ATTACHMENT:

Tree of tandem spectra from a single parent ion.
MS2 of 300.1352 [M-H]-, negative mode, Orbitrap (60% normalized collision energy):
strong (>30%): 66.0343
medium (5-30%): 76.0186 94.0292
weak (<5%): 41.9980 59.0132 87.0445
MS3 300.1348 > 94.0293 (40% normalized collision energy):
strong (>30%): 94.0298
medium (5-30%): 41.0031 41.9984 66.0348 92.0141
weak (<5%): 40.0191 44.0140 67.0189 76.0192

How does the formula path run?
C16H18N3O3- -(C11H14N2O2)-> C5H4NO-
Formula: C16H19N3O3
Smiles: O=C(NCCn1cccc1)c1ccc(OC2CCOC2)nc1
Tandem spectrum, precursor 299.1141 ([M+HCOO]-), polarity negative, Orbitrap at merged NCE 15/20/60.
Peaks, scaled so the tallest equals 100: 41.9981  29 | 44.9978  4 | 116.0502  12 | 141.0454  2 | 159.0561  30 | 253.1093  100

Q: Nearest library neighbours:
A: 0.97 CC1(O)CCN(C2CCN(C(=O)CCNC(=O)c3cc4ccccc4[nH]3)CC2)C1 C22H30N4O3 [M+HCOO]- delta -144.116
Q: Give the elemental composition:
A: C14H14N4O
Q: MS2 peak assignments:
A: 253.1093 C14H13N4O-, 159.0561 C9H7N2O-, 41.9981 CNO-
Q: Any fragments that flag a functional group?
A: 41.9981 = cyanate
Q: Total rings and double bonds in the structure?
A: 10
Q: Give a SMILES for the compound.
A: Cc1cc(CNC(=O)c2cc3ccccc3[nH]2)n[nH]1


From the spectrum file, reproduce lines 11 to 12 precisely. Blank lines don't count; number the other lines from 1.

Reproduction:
C16H18N3O3- -(C11H14N2O2)-> C5H4NO-
Formula: C16H19N3O3